ISSN Online: 2177-1235 | ISSN Print: 1983-5175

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Ideas and Innovation - Year2013 - Volume28 - Issue 4

ABSTRACT

INTRODUCTION: The training of residents in surgical specialties is a challenge, since psychomotor skills are eventually acquired and developed in vivo in the very first attempt. The simulation techniques through practical models allows the resident's prior training, so that motor skills can be enhanced and evaluated in vivo before surgery. In the context of Plastic Surgery, the repair of tendons, especially flexors, presents technical difficulties during the first attempts of the resident.
OBJECTIVE: The proposed model is designed for practicing tenorraphies, designed to be easy reproducibility and low cost.
METHODS: We used a simulator using fixed mount, PVC pipe, pig tendons of legs and elastic envisioned to mimic the natural tension exists in the flexor tendons.
RESULTS: The model was satisfactory in the intention of allowing the simulation of tenorraphies, due to the similarities between human and pig tendons, and conferred by the elastic tension.
CONCLUSIONS: The model provided adequate training of motor skills in tendon sutures. This is an interesting option to be used in the early learning curve.

Keywords: Sutures. Training. Simulation. Tendons.

RESUMO

INTRODUÇÃO: O treinamento dos residentes de especialidades cirúrgicas representa um desafio, uma vez que as habilidades psicomotoras são, eventualmente, adquiridas e desenvolvidas in vivo já nas primeiras tentativas. A simulação das técnicas com o uso de modelos práticos permite o treinamento prévio do residente, de forma que as habilidades motoras possam ser incrementadas e avaliadas antes da cirurgia in vivo. No âmbito da Cirurgia Plástica, o reparo de tendões, em especial dos flexores, apresenta dificuldades técnicas durante as primeiras tentativas do residente.
OBJETIVO O modelo proposto foi idealizado para a prática de tenorrafias, idealizado para ser de fácil reprodutividade e baixo custo.
MÉTODO: Foi utilizado um simulador de tenorrafias utilizando suporte fixo, tubos de PVC, tendões de patas de suínos e elásticos idealizados para imitar a tensão natural existente nos tendões flexores.
RESULTADOS: O modelo utilizado mostrou-se satisfatório na intenção de permitir a simulação de tenorrafias, devido às semelhanças entre tendões humanos e suínos, além da tensão conferida pelos elásticos.
CONCLUSÕES: O modelo propiciou adequado treinamento de habilidades motoras nas suturas tendinosas. Trata-se de uma opção interessante a ser utilizada no início da curva de aprendizado.

Palavras-chave: Suturas. Treinamento. Simulação. Tendões.


INTRODUCTION

To train residents in surgical specialties is a challenge because psychomotor skills should be readily acquired and developed in vivo right in the first attempt. The traditional educational structure of surgery, including clinical sessions, conferences, and classical principles such as "See it once, do it once, teach once," has no scientific basis to suport its implementation1.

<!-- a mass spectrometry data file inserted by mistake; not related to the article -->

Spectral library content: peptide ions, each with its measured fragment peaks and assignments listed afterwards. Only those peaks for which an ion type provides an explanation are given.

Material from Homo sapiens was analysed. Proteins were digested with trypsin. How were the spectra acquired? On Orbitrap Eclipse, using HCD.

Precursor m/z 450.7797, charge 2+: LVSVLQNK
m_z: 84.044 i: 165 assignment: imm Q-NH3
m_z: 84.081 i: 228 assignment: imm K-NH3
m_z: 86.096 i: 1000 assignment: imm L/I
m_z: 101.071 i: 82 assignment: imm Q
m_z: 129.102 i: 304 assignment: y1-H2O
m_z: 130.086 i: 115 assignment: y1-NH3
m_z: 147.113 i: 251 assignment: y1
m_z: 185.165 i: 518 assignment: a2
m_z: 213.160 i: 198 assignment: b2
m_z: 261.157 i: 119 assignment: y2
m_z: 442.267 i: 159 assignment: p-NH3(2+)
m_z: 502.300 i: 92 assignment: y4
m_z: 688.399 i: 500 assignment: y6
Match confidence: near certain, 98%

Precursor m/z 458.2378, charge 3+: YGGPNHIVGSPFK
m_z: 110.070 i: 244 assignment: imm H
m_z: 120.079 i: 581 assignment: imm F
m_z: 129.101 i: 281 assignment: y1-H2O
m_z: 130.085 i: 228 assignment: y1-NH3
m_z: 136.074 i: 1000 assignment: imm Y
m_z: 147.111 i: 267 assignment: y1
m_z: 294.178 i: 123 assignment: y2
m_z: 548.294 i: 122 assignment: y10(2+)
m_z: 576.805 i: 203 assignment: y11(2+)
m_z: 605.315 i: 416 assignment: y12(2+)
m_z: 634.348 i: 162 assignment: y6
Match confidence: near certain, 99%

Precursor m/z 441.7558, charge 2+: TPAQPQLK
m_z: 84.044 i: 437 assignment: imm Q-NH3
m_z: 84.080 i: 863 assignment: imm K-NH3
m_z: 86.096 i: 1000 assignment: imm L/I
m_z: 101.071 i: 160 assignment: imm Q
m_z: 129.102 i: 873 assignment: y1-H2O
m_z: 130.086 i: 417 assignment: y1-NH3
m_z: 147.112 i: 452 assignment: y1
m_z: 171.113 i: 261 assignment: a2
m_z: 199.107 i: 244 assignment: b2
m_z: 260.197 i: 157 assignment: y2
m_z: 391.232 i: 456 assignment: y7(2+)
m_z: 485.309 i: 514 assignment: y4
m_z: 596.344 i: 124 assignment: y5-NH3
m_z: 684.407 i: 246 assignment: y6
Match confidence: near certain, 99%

At the beginning of their learning curve, residents tend to commit technical errors owing to surgical inexperience, which can potentially result in injury to the patient. Simulation techniques using practical models allow residents prior training so that motor skills can be enhanced and evaluated before surgery in vivo. Several training models have been described in several areas such as laparosco-py, and vascular and microsurgical anastomoses. Experimental animal or cadaveric models are also used but are more expensive and require appropriate physical space and approval by ethics committees, which often discourages residents in training. Within the context of plastic surgery, tendon repair, particularly of the flexor tendon, presents technical difficulties for residents during their first surgical attempts. Moreover, the functional result is closely related to the quality of the suture performed. Thus, the importance of previous training using practical models is fully justified.


OBJECTIVE

This paper aimed to present a practical training model in tenorrhaphy that is designed to have easy reproducibility and low cost.


METHODS

The training model that was idealized consisted of a simulator with the following components: 1) a wooden stand that measures 40 ' 10 ' 1.5 cm (length ' width ' height); 2) two "hook" screws that measure 0.75 in (20 mm); 3) two polyvinyl chloride (PVC) tubes that measure 10 ' 2.5 cm (length ' diameter); 4) two simple latex tourniquets 15 cm in length; 5) flexor tendons dissected from swine legs; 6) 3-0 nylon suture; 7) two 40 ' 12-mm needles; and 8) surgical suture instruments (needle holders, tweezers, and scissors). First, the simulator was assembled by fixing the hook screws to the ends of the stand at approximately 4.0 cm from the edge in the midline. Subsequently, the PVC pipes were fixed using bolts and nuts 6.0 cm from the edge of the stand, in the midline. The tourniquets were then bent at the distal 5.0 cm and tied tightly with nylon. The pig tendons were sutured to the tourniquets and passed inside the PVC pipe, and knotted to the hook of the screw. Any excess tendon was resected so that a gap of 1.0 cm remains to allow the elastic tourniquet to simulate the natural tension of the flexor tendons. After proper installation, tenorrhaphic simulation was performed by the residents and students of the Department of Plastic Surgery using the various simulation techniques described, along with appropriate surgical instruments.